The marriages of the eldest daughters of various Sovereigns, known as Princesses Royal, have created interesting situations. Princess Louise, Princess Royal to her father King Edward VII, married a commoner in 1900. Her husband was created Duke of Fife, so that she could be styled HRH The Duchess of Fife. The dukedom was a non-royal one, as it continues today. Princess Mary, Princess Royal to her father King George V, married Viscount Lascelles—succeeded as 6th Earl of Harewood—in 1922, retaining her HRH. There was no elevation to a dukedom. Princess Anne, Princess Royal to Queen Elizabeth II, has taken no title for herself or either of her commoner husbands, though there is absolutely nothing to impede the Sovereign creating a title—almost certainly an earldom, as for HRH Princess Margaret on her marriage to a commoner as Earl of Snowdon in 1961 &bdash; at any time. Camilla, second wife of the current Prince of Wales, is styled HRH The Duchess of Cornwall and when in Scotland HRH The Duchess of Rothesay, being two of the subsidiary titles of the Prince of Wales.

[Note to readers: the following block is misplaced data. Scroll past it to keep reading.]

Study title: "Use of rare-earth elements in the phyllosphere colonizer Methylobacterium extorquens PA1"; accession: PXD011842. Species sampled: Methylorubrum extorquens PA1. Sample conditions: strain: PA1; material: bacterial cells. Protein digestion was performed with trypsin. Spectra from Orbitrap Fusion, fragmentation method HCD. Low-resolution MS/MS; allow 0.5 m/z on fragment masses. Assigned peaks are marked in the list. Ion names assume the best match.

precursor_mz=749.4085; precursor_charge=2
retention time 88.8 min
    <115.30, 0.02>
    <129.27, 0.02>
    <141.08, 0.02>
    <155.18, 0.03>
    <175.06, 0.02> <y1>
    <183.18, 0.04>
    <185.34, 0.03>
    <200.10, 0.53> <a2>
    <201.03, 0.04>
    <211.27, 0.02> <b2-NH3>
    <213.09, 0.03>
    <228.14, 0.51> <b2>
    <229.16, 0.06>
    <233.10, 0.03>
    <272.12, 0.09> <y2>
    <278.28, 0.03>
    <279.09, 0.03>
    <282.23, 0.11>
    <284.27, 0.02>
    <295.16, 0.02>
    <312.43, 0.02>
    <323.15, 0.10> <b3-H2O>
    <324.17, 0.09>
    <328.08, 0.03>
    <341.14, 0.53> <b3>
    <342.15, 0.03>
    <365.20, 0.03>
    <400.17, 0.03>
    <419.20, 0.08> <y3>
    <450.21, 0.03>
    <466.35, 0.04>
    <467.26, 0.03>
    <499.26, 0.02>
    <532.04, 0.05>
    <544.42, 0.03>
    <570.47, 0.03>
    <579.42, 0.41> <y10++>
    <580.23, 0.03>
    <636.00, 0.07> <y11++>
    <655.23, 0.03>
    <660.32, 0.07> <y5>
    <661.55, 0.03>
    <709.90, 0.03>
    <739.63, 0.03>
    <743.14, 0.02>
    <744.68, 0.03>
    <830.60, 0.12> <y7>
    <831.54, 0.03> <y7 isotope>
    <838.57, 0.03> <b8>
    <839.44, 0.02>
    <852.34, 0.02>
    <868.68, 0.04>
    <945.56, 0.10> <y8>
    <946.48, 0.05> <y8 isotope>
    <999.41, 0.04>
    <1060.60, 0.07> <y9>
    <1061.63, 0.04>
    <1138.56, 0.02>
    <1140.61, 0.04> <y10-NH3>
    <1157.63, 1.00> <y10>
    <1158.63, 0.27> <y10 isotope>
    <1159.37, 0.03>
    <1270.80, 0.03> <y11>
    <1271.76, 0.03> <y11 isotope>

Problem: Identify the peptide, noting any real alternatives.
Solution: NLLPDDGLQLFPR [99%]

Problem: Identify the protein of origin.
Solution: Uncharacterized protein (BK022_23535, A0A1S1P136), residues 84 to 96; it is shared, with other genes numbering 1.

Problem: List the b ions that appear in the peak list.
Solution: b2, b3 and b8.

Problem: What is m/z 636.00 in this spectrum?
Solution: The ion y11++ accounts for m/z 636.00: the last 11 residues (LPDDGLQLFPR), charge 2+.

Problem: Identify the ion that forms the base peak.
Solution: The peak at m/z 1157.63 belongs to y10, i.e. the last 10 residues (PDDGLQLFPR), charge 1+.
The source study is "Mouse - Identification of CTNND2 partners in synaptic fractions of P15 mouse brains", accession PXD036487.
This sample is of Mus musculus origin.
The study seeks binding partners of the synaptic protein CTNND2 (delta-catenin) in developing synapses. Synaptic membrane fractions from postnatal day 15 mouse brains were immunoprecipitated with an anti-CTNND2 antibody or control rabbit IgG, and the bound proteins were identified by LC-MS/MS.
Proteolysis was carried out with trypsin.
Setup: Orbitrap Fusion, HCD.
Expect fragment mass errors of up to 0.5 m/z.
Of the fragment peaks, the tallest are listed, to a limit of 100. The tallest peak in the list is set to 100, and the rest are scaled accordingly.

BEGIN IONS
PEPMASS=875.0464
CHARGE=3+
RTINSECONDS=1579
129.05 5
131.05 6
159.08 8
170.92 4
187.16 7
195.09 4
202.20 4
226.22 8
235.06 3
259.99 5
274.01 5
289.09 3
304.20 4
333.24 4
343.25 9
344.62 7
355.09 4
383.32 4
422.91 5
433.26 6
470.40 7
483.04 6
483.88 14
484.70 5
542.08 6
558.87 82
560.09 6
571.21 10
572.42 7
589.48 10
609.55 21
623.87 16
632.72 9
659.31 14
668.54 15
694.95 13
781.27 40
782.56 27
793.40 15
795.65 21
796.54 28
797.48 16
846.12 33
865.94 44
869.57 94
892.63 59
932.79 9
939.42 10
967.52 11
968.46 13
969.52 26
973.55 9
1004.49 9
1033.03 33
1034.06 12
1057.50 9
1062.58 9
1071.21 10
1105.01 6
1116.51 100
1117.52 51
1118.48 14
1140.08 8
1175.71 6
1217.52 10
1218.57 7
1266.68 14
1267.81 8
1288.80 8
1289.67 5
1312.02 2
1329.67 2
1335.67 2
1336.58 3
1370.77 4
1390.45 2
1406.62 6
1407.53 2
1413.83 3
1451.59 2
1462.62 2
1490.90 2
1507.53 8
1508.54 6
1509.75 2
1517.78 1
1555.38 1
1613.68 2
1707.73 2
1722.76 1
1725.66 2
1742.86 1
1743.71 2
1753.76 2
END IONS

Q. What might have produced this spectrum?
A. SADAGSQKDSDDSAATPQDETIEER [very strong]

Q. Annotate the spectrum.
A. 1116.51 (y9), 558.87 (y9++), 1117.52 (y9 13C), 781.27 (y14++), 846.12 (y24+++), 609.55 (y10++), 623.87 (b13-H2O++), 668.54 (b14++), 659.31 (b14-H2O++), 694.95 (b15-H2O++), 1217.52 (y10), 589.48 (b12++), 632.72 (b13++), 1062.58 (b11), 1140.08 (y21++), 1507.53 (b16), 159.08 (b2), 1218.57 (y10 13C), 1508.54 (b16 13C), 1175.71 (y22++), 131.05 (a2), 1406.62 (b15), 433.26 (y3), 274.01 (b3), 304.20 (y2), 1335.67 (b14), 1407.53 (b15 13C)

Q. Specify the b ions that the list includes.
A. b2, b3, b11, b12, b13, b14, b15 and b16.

Forms of Address

*Begin: Sir
*Address: His Royal Highness the Duke of _____
*Speak to as: Your Royal Highness


While non-royal dukes are entitled to a coronet of eight strawberry leaves, to bear at a coronation and on his coat of arms, royal dukes are entitled to princely coronets. The coronets of the royal family are dictated by letters patent.

The Duke of York bears by letters patent, and the Duke of Edinburgh was granted in 1947 use of, the coronet of a child of the Sovereign, while the Duke of Cornwall and Rothesay has use of the heir apparent's coronet, and the current Dukes of Gloucester and of Kent, as grandsons of a Sovereign bear the corresponding coronet.